As the United States and China remain deadlocked in a deepening dispute over trade and technology, some experts say Taiwan’s value as a bargaining chip has increased.

The self-governed island — which Beijing deems to be a renegade Chinese province — is one of many flashpoints in the rivalry between the world’s two superpowers.

Taiwan has always been a “chess piece” that Washington can play with in U.S.-China relations, said Zhiqun Zhu, a professor of political science and international relations at Bucknell University.

“Taiwan’s value to the U.S. will only increase as tensions between the U.S. and China escalate,” Zhu told CNBC.

Under the Chinese Communist Party’s “One China” policy, the self-ruled island is part of mainland China. Chinese President Xi Jinping has said before that China “must be and will be” reunified with Taiwan — by force if necessary.

However, recent military and diplomatic actions from Washington have been seen by Beijing as U.S. support for Taiwan’s independence movement.

At the Shangri-la dialogue defense summit in Singapore last weekend, Chinese Lieutenant General Shao Yuanming said Washington’s support for Taipei has sent “terribly wrong signals to Taiwan’s independence forces, which could undermine regional peace and stability. ”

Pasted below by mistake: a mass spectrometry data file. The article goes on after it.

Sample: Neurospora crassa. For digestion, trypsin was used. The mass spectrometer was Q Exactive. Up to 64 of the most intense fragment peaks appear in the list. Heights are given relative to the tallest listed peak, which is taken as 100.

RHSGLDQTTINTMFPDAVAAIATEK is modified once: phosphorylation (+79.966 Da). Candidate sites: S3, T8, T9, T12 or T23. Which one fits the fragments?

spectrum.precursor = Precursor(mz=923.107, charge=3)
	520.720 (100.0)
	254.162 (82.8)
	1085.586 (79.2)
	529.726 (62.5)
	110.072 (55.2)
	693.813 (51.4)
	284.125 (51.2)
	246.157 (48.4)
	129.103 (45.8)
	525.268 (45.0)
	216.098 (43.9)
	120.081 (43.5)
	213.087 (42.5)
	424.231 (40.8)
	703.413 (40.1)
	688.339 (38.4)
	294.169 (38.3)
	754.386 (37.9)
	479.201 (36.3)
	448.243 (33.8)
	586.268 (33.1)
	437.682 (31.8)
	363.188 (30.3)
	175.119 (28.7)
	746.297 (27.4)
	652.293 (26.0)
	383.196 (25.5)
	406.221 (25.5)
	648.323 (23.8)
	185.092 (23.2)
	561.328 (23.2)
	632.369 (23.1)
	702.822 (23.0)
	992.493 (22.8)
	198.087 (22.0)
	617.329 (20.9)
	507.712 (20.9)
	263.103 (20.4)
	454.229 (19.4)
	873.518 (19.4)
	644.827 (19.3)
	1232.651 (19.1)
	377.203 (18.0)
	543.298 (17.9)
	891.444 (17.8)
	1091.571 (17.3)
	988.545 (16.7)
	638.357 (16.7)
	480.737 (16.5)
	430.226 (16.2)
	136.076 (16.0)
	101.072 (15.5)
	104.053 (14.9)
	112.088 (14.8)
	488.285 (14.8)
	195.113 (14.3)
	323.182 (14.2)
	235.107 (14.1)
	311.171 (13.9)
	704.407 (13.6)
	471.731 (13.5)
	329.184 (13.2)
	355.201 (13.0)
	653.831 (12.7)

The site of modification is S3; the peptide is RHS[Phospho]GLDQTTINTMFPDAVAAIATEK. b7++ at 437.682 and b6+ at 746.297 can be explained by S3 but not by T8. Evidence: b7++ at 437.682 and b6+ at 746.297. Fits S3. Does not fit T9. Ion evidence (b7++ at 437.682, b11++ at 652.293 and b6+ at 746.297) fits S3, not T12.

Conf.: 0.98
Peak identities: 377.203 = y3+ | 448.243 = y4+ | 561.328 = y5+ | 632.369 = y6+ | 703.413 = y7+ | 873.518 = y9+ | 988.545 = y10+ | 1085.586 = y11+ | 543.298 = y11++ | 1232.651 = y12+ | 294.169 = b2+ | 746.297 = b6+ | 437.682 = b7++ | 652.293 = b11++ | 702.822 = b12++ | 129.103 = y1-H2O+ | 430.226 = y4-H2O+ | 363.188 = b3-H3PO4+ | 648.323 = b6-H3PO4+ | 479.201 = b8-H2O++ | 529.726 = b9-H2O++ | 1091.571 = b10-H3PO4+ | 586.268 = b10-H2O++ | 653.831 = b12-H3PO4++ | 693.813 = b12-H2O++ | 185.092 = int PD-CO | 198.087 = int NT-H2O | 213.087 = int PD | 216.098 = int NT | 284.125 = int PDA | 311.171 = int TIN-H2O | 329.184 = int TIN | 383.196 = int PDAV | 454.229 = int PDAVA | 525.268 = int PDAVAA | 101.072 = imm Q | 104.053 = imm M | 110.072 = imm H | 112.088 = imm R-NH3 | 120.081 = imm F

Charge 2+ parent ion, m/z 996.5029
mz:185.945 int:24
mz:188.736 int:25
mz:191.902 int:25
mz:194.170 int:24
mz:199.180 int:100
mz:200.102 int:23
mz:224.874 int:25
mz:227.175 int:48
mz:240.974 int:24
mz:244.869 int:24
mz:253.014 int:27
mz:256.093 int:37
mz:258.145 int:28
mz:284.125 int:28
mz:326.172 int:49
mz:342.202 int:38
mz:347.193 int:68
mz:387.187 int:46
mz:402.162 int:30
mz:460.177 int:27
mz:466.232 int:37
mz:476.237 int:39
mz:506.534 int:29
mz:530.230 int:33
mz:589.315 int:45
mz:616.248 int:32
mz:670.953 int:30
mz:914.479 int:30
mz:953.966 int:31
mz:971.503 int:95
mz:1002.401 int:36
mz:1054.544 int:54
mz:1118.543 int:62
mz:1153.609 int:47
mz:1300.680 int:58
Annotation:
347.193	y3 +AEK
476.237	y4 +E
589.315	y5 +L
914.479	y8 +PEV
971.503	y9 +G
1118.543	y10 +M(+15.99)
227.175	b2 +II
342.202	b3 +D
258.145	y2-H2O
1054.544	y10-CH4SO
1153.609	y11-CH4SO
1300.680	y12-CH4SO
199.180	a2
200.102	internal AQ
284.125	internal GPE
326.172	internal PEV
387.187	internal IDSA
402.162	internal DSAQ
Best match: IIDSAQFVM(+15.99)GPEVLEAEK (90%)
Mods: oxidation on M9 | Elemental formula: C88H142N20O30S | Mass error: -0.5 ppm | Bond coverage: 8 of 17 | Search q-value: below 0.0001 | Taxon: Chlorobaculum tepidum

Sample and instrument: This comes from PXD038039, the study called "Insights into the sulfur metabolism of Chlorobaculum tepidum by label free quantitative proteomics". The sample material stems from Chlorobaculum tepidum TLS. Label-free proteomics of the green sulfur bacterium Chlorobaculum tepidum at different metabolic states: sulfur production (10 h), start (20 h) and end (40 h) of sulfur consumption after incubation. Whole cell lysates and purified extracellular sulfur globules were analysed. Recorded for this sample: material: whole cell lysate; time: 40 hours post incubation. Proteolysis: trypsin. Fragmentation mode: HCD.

“If anyone wants to separate Taiwan from the country, the Chinese military will resolutely defend the unity of our motherland at all costs,” Shao added.

‘Upgrade’ in US-Taiwan relations

The U.S. using Taiwan as a card is a new factor in the dynamic of the trilateral relationship that “really did not exist” before President Donald Trump came into power, said Bonnie Glaser, senior advisor for Asia at Washington-based think tank Center for Strategic and International Studies (CSIS).

“Trump is a transactional president and he often seems to be willing to put anything on the table,” she told CNBC.

On the military front, the Trump administration has ramped up arms sales to Taipei over the years, invoking the ire of Beijing. Washington is reportedly preparing a sale of more than $2 billion worth of tanks and weapons to Taiwan.

Diplomatic issues have also come to the fore. In May, high-level security officials from the U.S. and Taiwan met for the first time in nearly four decades, drawing an angry response from Beijing.

Chinese Foreign Minister Lu Kang said Beijing is “strongly dissatisfied” with and “resolutely opposed” to any official meetings between the U.S. and Taiwan.

“I believe we’re inching closer & closer to Beijing’s redline on US-Taiwan senior official mtgs–those that are publicized at least,” Derek Grossman, a senior defense analyst at California-based think tank Rand Corporation, said on Twitter after the U.S.-Taiwan meeting.

Grossman told CNBC on email that his understanding is that such meetings “have been ongoing for some time in private.”

“My hunch is that it was publicized this time via intentional leak from one or both sides to signal to China that the upgrade in U.S.-Taiwan relations is here to stay,” he added.